What is Trigeminal Neuralgia?
Trigeminal neuralgia, also known as tic douloureux, is a type of nerve disorder. This chronic condition causes severe, shooting pain in the face. Some people with the condition only experience a fleeting, momentary twinge, while others suffer from frequent bouts of extreme pain.
Trigeminal neuralgia can affect one of several areas of the head and face. The trigeminal nerve is responsible for sensation all around the face including the eyes, mouth, and sinus cavities. The pain that is produced usually comes on suddenly and can last from a few seconds to a few minutes, but maybe physically and mentally incapacitating. Episodes can be triggered by certain activities that cause vibration or contact with the cheek, such as shaving, brushing your teeth, or applying makeup, as well as eating, drinking, or talking. As the condition progresses, the episodes of pain may become longer and more frequent.
Causes of Trigeminal Neuralgia
Trigeminal neuralgia is typically brought on by contact between a normal artery or vein and the trigeminal nerve. It may be the result of a blood vessel pressing on the trigeminal nerve as it exits the brain. The condition occurs most often in people over the age of 50 and tends to affect a larger percentage of women than men. Trigeminal neuralgia may be related to multiple sclerosis or other neurological conditions that damage the myelin sheath that protects nerves. Although less common, trigeminal neuralgia may be caused by a tumor on the trigeminal nerve as well.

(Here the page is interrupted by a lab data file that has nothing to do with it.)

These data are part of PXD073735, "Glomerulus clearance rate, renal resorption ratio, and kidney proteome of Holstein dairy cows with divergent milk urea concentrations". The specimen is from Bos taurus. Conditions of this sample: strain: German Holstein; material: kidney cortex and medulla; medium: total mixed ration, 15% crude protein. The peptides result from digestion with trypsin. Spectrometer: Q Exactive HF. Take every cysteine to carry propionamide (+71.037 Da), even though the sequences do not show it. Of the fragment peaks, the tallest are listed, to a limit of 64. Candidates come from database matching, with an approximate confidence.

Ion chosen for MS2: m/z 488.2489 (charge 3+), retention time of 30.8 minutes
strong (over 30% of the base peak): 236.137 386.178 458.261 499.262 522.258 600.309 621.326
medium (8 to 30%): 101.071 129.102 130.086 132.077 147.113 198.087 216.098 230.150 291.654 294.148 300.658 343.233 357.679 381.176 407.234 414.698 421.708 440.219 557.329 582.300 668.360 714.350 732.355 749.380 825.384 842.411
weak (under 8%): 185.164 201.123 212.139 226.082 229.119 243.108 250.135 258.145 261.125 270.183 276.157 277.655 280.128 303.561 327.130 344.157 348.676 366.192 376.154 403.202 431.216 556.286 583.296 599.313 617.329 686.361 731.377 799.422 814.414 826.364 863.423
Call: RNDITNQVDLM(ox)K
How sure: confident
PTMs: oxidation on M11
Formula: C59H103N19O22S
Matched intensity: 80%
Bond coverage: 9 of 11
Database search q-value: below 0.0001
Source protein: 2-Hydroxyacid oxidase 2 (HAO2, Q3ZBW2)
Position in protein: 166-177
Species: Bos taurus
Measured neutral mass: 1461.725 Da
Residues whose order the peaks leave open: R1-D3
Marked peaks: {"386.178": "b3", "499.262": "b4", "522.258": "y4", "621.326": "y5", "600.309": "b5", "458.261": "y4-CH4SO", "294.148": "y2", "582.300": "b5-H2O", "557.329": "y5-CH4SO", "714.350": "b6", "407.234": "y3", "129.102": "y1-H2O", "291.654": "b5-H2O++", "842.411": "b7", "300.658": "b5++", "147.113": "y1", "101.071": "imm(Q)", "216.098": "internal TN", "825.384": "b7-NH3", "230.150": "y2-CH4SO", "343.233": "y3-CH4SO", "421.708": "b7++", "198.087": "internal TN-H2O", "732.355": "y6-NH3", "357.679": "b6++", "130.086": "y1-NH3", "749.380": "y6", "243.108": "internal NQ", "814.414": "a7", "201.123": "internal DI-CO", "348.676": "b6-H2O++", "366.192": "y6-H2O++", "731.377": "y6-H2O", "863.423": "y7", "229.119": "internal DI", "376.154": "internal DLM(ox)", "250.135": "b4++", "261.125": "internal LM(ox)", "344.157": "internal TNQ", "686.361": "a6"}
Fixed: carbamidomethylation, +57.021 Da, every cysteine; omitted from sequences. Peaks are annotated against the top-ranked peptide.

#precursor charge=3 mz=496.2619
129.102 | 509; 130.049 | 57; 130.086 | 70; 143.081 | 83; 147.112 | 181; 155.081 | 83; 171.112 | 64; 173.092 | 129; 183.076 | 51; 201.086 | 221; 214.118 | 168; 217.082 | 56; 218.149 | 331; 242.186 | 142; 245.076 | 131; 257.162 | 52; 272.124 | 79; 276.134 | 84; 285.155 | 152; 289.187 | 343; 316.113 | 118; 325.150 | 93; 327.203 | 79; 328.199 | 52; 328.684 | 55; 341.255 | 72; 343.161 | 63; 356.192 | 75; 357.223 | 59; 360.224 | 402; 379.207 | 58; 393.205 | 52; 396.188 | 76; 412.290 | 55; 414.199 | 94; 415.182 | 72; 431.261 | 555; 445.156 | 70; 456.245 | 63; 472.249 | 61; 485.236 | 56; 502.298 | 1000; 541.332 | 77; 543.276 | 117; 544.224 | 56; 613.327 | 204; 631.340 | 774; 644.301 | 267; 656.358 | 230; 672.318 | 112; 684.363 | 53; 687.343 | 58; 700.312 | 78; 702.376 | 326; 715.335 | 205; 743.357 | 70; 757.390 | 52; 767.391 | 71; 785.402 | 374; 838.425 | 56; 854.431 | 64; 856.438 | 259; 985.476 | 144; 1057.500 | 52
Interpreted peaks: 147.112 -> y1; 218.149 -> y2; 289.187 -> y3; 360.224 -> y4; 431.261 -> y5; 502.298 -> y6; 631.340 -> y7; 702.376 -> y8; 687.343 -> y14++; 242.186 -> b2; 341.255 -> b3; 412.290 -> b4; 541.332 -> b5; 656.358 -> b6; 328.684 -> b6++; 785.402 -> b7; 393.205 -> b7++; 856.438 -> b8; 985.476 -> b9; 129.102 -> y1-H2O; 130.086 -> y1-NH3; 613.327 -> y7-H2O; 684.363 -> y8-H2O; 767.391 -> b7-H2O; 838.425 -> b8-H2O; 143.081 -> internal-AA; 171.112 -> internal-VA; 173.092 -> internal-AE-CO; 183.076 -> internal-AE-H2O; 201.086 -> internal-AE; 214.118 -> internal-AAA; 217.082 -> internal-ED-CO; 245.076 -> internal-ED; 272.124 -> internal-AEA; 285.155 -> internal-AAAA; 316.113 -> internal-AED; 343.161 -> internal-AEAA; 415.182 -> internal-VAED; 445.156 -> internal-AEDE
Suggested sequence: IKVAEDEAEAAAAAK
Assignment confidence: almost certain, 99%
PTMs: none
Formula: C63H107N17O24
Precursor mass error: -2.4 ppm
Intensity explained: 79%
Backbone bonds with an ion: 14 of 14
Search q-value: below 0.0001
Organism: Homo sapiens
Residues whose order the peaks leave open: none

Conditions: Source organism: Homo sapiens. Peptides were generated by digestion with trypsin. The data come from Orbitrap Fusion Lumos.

What are the symptoms of Trigeminal Neuralgia?
The pain of trigeminal neuralgia usually follows one or more of these patterns:
- Episodes of severe, shooting, or jabbing pain that may feel like an electric shock
- Spontaneous attacks of pain or attacks triggered by simple things such as touching your face, chewing, speaking, or brushing your teeth
- Bouts of pain lasting for a few seconds to several minutes